“Sir Jeffery Chaucer and the Nine and Twenty Pilgrims on their Journey to Canterbury,” by William Blake, detail
The English have always excelled at popular song, untouched by any conscious literary art. Dance songs, and part songs, and ballads, and processional chants, were once as much part of communal life as the social and religious ceremonies which decorated existence in a more formal way. Several thousand lyrics from the eleventh to the fifteenth century survive; most of them are anonymous and, therefore, the unnamed songs of the land. There are religious lyrics in the vernacular dating from the eleventh century, although we know from other testimony that “English” songs were being performed by travelling singers or wandering minstrels in earlier centuries. It has to be remembered that sung verse was a more direct, and indeed easier, form of communication than prose. Sermons were turned into rhyme and moral homilies also acquired the natural dimensions of verse; even the hermit in his cave or simple thatched dwelling might proclaim that “the songe of louyng & of life es commen.” Just as Caedmon, the herdsman from Whitby Abbey, was the first to sing naturally in Anglo-Saxon, so the first medieval lyrics to survive sprang from the mouth of St. Godric. Yet it is perhaps characteristic that sacred and profane material became thoroughly intermingled; the addresses to Christ became those of a human lover, while the lyrics of courtly love were permeated with spiritual allegory. There are songs of love from 1300:
Nou sprinkes the sprai, All for love icche am so seeke That slepen I ne mai
These are matched by songs of sacred woe as Mary laments the death of her son:
Sodenly afraide, Half wakyng, half slepyng, And gretly dismayde, A wooman sate wepyng
The monks (here “muneches”) of Ely are celebrated with a dance measure, at a date put in the eleventh century:
Merye sungen the muneches binnen Ely Tha Cnut King rew ther by; Roweth, knites, noer the land And here we thes muneches saeng
It is perhaps significant that dance songs were never prohibited by English ecclesiastics, unlike their counterparts on the continent; indigenous tradition was stronger than religious caveats. As Layamon wrote in 1189, “Tha weoren in thissen lande blissfulle songs.”
The most blissful are those wrapped in mystery and enchantment. Some lines on the conception of Jesus, for example, emphasise the delicacy and simplicity of medieval English:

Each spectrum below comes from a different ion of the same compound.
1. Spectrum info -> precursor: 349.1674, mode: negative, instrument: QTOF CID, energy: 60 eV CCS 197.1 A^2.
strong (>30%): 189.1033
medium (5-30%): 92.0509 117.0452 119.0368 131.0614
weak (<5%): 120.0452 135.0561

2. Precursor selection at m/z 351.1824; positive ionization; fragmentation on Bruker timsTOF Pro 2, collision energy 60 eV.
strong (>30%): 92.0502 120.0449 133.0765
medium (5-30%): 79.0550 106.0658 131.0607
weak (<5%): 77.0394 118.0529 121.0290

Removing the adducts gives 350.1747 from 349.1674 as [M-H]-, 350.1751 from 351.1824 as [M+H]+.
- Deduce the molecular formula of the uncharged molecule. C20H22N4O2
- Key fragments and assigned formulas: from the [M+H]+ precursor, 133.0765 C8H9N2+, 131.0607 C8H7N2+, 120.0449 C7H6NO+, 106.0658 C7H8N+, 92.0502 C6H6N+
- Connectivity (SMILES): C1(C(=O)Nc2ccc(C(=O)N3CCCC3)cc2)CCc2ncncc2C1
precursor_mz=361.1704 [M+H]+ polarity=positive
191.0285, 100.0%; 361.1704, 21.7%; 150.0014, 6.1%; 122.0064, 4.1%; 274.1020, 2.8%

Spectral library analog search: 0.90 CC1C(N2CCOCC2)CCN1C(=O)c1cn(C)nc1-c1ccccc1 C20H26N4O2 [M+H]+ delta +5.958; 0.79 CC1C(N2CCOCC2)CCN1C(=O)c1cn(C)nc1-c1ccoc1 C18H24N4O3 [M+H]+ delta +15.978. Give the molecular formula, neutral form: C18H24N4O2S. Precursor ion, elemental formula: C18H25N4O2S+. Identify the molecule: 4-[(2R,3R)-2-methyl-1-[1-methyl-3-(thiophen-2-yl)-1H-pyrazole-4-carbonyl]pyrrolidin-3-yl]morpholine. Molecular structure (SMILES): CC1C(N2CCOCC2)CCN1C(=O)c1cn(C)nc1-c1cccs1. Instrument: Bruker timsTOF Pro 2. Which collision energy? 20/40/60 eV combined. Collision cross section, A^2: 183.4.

He cam also stille Ther his moder was, As dew in Aprille That falleth on the grass. He cam also still To his moderes bowr, As dew in Aprille That falleth on the flowr
There is the strange ballad scribbled down in the early fifteenth century:
She sente me the cherye Withouten ony ston . . .
It is matched by the enchanting carol of Corpus Christi, which begins:
Lully, lulley, lully, lulley, The fawcon hath born my mak away
in which a series of still images, as vivid as hallucinations, ends with:
And by that bedes side there stondeth a ston, “Corpus Christi” wreten theron
It is the simplicity of these verses that is most arresting and significant, as if they came from a pure well of speech undefiled. The same lucidity and clarity are to be found in ballads, originally of oral provenance and later turned into “broadsides” to be distributed throughout the country. As Philip Sidney wrote in A Defence of Poesy, composed in the early 1580s, “I never heard the olde song of Percy and Douglas that I found not my heart mooued more than with a Trumpet . . .” The same simplicity occurs in dance songs, the extant fragments of which are to be found jotted down in the margins of manuscript books:
Trippe a lutel with thy fot And let thy body go
They are described as possessing a “peculiarly English strength,” 1 which in certain circumstances may simply be marked by the resonance of key words. “Drinke to him derly of full god bous” and “To revele with this birdes bright” are salient examples where “booze” and “birds” make up a significant line of English music. A short poem on the Passion, dated to the early fifteenth century, has a strange affiliation with the later verse of George Herbert:
O! Mankinde, Have in thy minde My Passion smert, And thou shall finde Me full kinde— Lo! Here my hert
In part it is the ancient pattern of four stresses which fulfils a native cadence, and can easily be turned into the octosyllabic couplet which is also one of the mainstays of English verse:
For many ben of swyche manere, That talys and rymys wyl blethly here
This movement has as its counterpart the process of alliteration, which seems to represent a national or instinctive tendency in the language. Much has been written about the “alliterative revival” of the fourteenth century, when poems such as Sir Gawain and the Green Knight, Pearl and Piers the Plowman were written. These are all works of highly conscious literary art, and were by no means the issue of some “popular” or “buried” tradition of Old English speech, but their alliterative form is entirely consonant with their English origin. It is remarkable how much alliterative verse is concerned with the incidents and examples of English history, for example, so that the native preoccupation with the past seems to clothe itself in significant and appropriate form. Alliteration is also widely employed for the purposes of translation from the French and Latin, as if the Englishness of the new versions could then be most effectively conveyed. The Latin prose of the Church fathers was translated into heavily marked cadence and ingenious alliterative prose, as a way of creating an informal English rhetoric in compensation for classical stylistics. Alliteration was also a means of assimilating foreign learning into the vernacular, so that historical as well as theological texts could be transmitted to “lewed” men. It was once believed that the “alliterative revival” sprang out of the north or the north midlands, and there is some evidence of northern inflexions or dialect forms, but provenance is less important than purpose.